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Nora Krug

Nora Krug’s drawings have appeared in periodicals internationally. She has won fellowships from the John Simon Guggenheim Memorial Foundation, the Maurice Sendak Foundation, and the Pollock-Krasner Foundation. Her visual narratives have won medals from the Society of Illustrators and the New York Art Directors Club, and were chosen for The Best American Comics 2012 and The Best American Non-Required Reading 2012. Her animations were shown at the Sundance Film Festival. She lives in Brooklyn and works as an associate professor at the Parsons School of Design.


Nora Krug’s Notes to Self

Fall 2018 | Essays

The German word heimat has no direct English equivalent. The closest analogue is “homeland,” but even that fails to capture the particular way in which the German people integrate a sense of place with national identity, and the degree to which that identity is passed from one generation to the next.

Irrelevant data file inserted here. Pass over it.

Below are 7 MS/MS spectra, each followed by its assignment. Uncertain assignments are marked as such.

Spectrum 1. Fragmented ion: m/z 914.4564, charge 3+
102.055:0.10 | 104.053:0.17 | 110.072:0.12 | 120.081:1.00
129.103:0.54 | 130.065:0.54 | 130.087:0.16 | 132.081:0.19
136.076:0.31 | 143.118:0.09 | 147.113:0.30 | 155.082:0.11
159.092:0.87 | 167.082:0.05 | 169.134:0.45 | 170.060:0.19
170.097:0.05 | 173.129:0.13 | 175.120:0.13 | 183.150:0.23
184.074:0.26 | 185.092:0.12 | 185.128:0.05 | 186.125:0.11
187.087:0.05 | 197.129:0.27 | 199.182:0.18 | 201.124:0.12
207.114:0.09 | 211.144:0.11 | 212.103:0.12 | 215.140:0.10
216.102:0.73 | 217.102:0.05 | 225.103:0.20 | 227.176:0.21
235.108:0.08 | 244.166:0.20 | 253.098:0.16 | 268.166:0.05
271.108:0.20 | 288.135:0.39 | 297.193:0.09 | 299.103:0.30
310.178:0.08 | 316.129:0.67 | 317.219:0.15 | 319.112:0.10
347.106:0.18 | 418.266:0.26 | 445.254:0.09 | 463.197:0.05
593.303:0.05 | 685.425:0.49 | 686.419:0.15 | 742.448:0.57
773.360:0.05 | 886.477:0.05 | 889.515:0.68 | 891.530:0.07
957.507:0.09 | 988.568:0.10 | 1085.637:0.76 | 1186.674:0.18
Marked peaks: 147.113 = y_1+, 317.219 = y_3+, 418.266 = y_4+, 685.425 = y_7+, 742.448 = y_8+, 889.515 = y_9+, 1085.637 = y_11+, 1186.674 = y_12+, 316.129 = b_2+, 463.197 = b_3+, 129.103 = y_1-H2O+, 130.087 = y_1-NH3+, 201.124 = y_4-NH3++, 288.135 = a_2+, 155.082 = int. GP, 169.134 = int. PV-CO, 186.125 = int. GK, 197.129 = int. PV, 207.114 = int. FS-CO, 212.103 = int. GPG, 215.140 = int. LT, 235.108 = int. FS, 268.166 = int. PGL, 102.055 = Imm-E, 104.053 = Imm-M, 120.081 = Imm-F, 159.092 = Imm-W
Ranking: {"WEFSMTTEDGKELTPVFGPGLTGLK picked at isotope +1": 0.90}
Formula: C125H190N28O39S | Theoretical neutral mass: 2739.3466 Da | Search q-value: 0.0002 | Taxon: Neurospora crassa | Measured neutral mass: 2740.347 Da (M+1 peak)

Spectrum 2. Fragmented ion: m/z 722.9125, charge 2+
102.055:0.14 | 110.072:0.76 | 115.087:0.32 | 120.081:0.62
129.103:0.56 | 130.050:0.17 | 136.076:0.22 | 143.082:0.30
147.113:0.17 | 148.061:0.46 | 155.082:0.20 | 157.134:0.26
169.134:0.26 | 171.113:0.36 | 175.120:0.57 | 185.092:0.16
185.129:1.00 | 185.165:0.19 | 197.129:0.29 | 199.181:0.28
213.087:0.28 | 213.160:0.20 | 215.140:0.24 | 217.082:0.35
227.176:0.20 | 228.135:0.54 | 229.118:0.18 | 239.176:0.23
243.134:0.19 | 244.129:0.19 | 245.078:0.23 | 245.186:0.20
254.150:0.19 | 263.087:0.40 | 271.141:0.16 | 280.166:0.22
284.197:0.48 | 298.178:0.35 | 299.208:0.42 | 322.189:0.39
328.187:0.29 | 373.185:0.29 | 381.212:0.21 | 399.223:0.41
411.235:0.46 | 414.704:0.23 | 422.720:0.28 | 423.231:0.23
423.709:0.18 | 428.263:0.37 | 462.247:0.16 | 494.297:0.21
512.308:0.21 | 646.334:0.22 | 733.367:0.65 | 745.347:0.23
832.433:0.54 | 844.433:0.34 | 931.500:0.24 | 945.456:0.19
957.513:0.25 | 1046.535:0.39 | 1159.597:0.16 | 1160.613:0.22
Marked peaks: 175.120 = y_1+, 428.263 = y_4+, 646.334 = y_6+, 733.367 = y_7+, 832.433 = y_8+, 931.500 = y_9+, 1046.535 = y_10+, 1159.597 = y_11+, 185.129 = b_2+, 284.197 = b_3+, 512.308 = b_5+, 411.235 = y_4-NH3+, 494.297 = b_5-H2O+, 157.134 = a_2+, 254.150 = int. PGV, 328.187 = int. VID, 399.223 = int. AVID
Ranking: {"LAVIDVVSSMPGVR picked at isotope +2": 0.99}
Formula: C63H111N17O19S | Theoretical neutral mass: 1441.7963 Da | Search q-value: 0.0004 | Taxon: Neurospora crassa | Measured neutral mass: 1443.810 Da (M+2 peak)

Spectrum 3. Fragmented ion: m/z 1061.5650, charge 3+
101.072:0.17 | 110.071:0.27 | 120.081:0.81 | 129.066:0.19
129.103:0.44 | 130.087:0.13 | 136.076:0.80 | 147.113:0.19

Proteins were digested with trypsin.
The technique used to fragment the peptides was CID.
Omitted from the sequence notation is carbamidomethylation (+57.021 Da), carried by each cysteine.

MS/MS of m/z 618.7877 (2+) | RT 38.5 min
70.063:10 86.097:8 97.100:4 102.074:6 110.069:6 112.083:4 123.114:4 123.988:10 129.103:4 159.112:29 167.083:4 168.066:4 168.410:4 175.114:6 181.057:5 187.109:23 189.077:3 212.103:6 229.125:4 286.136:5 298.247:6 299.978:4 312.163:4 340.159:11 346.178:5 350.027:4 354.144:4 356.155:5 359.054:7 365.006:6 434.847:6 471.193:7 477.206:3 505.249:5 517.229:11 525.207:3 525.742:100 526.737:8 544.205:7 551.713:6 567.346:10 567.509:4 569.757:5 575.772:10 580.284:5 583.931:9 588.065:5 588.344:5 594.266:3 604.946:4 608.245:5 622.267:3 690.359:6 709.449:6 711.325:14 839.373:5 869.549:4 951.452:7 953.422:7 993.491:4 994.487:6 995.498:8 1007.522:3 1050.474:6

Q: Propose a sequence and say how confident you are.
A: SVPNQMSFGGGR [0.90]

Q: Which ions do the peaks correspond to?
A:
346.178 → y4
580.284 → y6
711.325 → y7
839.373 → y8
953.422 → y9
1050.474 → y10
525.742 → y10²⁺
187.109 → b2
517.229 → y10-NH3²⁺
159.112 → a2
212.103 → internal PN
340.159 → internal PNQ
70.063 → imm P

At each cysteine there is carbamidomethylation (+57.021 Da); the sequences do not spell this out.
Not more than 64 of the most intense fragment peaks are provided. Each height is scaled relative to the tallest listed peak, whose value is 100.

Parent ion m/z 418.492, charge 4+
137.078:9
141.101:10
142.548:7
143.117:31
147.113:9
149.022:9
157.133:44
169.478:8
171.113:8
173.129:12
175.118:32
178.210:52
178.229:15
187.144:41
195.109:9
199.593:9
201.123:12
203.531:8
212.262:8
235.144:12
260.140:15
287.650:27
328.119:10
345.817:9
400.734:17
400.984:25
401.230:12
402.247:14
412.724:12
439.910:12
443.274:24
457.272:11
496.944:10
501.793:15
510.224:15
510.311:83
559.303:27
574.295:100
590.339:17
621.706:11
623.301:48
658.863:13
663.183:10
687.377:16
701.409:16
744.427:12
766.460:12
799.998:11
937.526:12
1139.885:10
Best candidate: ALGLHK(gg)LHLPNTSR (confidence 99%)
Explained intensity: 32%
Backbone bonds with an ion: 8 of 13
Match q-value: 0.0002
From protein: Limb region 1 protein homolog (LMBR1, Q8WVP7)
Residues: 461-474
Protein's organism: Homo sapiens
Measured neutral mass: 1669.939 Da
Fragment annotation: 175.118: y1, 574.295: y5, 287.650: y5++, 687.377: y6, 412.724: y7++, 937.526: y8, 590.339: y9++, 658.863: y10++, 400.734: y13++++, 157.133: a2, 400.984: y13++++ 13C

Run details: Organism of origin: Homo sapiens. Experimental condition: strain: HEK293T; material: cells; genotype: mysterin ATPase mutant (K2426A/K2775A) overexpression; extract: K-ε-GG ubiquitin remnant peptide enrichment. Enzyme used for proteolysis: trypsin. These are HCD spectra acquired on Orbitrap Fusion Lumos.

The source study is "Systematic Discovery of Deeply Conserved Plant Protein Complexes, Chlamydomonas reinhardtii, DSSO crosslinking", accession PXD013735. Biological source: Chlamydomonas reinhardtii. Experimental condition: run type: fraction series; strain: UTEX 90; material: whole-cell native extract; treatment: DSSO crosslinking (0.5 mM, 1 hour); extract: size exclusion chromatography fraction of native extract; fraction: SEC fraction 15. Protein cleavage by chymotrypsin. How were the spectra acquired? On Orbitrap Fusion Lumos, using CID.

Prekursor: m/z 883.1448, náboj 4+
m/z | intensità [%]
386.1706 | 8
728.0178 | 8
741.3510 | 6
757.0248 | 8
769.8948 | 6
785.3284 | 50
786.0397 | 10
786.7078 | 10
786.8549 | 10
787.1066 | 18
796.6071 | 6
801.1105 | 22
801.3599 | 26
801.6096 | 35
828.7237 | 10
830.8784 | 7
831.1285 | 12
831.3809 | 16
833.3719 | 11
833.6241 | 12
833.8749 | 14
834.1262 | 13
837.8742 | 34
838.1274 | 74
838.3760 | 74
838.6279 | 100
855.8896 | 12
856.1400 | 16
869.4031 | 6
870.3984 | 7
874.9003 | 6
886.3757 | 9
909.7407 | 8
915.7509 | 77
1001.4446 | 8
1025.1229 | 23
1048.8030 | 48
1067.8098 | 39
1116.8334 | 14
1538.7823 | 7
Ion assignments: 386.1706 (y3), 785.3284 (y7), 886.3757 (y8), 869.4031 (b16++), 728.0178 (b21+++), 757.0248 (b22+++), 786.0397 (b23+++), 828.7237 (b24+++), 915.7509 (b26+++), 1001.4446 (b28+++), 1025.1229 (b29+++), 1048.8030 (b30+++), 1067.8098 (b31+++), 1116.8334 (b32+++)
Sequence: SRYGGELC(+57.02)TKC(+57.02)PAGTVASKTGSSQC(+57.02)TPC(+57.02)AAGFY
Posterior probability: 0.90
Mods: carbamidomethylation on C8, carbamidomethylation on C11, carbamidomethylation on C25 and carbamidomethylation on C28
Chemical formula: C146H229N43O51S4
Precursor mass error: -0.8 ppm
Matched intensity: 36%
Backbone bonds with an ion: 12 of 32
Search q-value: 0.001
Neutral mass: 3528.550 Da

As a child of the 1980s, artist Nora Krug belongs to a generation that, while separated by decades from World War II and the Nazi regime, nonetheless inherited the sins of the Holocaust, a generation whose “paralyzing guilt,” as Krug describes it, was ingrained through cultural and academic ritual—through school field trips to concentration camps, rhetorical analyses of Hitler’s speeches, and an unspoken agreement to erase words such as ethnicrace, and hero from its speech.